Lansky, Meyer

Updated About encyclopedia.com content Print Article Share Article
views updated

LANSKY, MEYER

LANSKY, MEYER (Maier Suchowljansky ; "The Brain," "Mogul of the Mob," "Chairman of the Board"; 1902?-1983), U.S. gangster, one of the most powerful and richest of U.S. crime syndicate chiefs, instrumental in the development of the American mafia. Born in Grodno, Lithuania, Lansky arrived in the U.S. in 1911, with his mother, sister, and brother. Passport officials at Ellis Island officially assigned Lansky July 4 as his birth date, although the exact date and year of his birth are not known, while his surname had already been Americanized by his father, who had arrived two years earlier. The family soon moved to the Lower East Side of Manhattan from the Brownsville section of Brooklyn, and it was there that Lansky – known to have a head for numbers – began early on learning the ins and outs of hustling. Lansky left school a few weeks shy of his 15th birthday to work as an apprentice in a tool-and-die shop, and by the following year was already being charged with felonious assault and disorderly conduct. He formed a friendship with Benjamin (Bugsy) *Siegel that developed into the Bug and Meyer Gang, with Lansky the brains of the outfit and Siegel the brawn, which included running gambling houses, and smuggling and hijacking liquor with the onset of Prohibition in 1920. The group formed the expanded Five Points Gang with Charlie Lucania, also known as Lucky Luciano, working for a time with the original "Brain," Arnold *Rothstein, and eventually eliminating rival gangs and bosses to become the top mafia chieftains. In 1931, Lansky organized a conference of Jewish organized crime leaders, which later would see the merging of the Jewish and Italian mafias into the National Crime Syndicate, a crime cartel. Lansky, despite being an outsider to the Italian mafia, was highly respected for his shrewd analytical mind and as master organizer and architect of the money laundering and financial network essential to organized crime; as a man of his word, these skills made him at least equal to Luciano as the godfather of modern organized crime. By 1936 Lansky had begun to develop gambling operations in upstate New York, Florida, New Orleans, the Bahamas, and also in Cuba, where he arranged payoffs to Cuban dictator Fulgencio Batista.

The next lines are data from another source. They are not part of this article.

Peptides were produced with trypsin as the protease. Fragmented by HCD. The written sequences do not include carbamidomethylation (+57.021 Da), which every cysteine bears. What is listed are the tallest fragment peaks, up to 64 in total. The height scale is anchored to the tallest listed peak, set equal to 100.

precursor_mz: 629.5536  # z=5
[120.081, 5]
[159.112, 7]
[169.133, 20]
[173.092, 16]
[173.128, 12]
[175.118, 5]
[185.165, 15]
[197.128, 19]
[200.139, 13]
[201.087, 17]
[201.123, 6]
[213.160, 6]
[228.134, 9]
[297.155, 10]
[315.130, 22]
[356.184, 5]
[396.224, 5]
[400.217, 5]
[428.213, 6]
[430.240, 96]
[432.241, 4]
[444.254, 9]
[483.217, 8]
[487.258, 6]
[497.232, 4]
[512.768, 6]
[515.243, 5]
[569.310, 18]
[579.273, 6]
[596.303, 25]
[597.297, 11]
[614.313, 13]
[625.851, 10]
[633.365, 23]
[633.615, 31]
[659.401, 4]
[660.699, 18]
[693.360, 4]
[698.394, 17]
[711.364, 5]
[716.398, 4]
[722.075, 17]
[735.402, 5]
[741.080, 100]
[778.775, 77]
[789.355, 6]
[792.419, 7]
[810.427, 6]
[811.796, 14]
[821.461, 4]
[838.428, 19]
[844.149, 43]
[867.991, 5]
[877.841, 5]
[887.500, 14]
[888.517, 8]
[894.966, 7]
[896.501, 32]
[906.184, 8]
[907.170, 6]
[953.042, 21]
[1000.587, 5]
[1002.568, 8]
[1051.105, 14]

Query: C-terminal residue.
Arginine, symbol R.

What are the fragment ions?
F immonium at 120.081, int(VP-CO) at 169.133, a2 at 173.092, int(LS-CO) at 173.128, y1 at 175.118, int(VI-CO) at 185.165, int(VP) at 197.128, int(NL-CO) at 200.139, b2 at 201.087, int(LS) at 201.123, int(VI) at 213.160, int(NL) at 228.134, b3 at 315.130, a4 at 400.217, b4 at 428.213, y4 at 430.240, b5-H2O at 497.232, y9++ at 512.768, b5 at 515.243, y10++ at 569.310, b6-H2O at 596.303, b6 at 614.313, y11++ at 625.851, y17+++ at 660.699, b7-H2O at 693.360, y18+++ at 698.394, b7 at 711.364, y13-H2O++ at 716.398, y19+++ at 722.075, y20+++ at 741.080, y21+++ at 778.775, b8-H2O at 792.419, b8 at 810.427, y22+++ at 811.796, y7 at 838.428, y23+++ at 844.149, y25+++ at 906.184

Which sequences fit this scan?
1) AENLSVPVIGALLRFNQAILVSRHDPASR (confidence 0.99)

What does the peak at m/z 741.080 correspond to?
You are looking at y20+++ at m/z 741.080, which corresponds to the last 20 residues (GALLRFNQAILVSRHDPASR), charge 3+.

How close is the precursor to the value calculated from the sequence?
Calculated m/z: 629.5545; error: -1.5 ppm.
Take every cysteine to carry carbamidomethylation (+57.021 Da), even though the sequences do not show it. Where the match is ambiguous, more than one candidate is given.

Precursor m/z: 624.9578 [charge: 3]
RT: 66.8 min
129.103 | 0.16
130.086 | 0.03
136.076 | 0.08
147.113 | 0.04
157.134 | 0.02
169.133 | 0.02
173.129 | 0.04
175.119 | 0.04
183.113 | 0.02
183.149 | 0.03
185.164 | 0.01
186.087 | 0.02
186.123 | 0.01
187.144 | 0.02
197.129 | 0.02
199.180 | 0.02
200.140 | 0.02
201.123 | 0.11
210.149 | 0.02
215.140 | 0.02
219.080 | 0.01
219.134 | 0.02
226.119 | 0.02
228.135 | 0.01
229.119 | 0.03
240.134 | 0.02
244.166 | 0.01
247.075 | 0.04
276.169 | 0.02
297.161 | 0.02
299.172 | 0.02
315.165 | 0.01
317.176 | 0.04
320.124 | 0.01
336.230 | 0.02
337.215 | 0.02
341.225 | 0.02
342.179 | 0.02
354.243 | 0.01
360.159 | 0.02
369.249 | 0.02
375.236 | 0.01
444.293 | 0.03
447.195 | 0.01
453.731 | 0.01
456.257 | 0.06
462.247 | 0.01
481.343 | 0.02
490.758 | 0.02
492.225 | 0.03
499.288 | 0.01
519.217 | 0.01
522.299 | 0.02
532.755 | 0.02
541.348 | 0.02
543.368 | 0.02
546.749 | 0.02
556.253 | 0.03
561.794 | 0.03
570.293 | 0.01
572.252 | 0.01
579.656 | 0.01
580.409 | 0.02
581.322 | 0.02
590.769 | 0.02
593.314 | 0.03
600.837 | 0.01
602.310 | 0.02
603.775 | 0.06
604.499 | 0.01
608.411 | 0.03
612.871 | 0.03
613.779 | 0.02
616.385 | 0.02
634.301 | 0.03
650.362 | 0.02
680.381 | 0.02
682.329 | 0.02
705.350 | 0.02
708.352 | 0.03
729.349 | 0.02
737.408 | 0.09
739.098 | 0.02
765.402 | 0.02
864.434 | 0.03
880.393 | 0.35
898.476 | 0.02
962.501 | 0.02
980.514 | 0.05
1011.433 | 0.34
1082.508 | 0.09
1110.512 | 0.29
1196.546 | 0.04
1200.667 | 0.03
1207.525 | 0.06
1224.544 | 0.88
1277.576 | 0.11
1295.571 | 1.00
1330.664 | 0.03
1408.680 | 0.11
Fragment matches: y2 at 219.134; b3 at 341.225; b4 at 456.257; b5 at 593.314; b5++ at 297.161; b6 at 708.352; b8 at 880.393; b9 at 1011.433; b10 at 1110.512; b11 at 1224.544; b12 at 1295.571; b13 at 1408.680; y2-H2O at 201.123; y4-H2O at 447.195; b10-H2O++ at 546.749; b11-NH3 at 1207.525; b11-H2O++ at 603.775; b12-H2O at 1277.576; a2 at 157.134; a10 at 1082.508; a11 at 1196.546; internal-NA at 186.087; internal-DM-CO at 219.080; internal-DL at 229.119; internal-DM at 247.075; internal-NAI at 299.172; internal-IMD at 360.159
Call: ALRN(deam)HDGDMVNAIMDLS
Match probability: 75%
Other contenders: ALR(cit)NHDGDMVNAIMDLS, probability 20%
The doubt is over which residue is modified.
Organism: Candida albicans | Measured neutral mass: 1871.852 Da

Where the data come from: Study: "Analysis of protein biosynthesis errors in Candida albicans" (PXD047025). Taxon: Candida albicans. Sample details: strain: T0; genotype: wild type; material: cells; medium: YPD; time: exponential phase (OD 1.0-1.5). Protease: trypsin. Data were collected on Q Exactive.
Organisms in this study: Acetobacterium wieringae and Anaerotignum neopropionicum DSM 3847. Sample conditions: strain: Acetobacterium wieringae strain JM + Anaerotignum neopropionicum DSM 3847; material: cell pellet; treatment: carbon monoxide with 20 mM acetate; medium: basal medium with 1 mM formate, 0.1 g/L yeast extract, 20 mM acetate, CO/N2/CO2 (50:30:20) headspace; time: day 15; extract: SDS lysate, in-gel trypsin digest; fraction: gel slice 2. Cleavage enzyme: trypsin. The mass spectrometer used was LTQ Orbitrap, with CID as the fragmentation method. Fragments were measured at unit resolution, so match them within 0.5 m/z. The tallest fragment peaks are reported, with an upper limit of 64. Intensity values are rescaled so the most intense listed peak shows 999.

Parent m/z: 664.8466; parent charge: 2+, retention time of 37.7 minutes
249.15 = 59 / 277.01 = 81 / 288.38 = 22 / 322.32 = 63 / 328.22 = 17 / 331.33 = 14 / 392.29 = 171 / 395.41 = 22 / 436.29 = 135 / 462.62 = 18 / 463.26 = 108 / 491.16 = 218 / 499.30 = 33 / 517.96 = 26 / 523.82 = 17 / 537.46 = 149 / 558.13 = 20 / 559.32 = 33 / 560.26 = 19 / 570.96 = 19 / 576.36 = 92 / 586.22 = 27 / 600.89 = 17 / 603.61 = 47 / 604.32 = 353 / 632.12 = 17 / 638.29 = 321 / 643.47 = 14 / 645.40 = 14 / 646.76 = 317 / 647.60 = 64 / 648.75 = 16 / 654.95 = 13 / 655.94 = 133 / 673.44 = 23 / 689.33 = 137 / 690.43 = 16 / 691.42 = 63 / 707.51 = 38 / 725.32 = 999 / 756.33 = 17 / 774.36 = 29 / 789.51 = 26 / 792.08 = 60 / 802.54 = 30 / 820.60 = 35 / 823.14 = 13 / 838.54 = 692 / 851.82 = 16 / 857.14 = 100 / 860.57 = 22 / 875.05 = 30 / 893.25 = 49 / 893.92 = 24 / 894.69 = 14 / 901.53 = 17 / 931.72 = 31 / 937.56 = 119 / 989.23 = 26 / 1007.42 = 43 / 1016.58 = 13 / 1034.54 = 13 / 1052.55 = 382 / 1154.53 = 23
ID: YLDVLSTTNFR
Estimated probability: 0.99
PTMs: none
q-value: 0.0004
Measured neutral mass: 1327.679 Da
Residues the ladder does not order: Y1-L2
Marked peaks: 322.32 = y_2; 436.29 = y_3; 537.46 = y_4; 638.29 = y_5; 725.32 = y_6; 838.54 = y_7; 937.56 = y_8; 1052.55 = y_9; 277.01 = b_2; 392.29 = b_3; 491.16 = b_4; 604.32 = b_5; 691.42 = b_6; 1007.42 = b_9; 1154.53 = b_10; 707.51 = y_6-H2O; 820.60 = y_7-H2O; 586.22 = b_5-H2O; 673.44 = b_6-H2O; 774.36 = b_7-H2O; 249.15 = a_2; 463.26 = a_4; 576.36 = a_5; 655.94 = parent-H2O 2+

Lansky was also a proud Jew. When the German-American Bund held rallies in New York City in the 1930s, Lansky was asked to disrupt the public meetings, which he happily assigned his henchmen to do, but would take no money for the work. "I was a Jew and felt for those Jews in Europe who were suffering," he said. "They were my brothers."

In 1970, fearing both a call to a grand jury and indictment for income-tax evasion, Lansky fled to Israel, seeking to remain under the *Law of Return, but Israel expelled him in 1972, and he ended up back in the United States facing several indictments. He was convicted in 1973 of grand jury contempt which was overturned on appeal, and was acquitted of income-tax evasion. Indictments on other charges were abandoned in December 1974, partly because of his chronic ill health. In 1979 the House of Representatives Assassinations Committee, ending its two-year investigation of the Warren Commission report, linked Lansky with Jack *Ruby, the nightclub owner who killed presidential assassin Lee Harvey Oswald. The character of "Hyman Roth" in the film The Godfather Part ii is based on Lansky, and Richard Dreyfuss played him in the 1999 movie Lansky. He is the subject of a number of biographies, including Lansky (1971) by Hank Messick; Meyer Lansky: Mogul of the Mob (1979) by Uri Dan, Dennis Eisenberg, and Eli Landau; and Little Man: Meyer Lansky and the Gangster Life (1991) by Robert Lacy.

[Elli Wohlgelernter (2nd ed.)]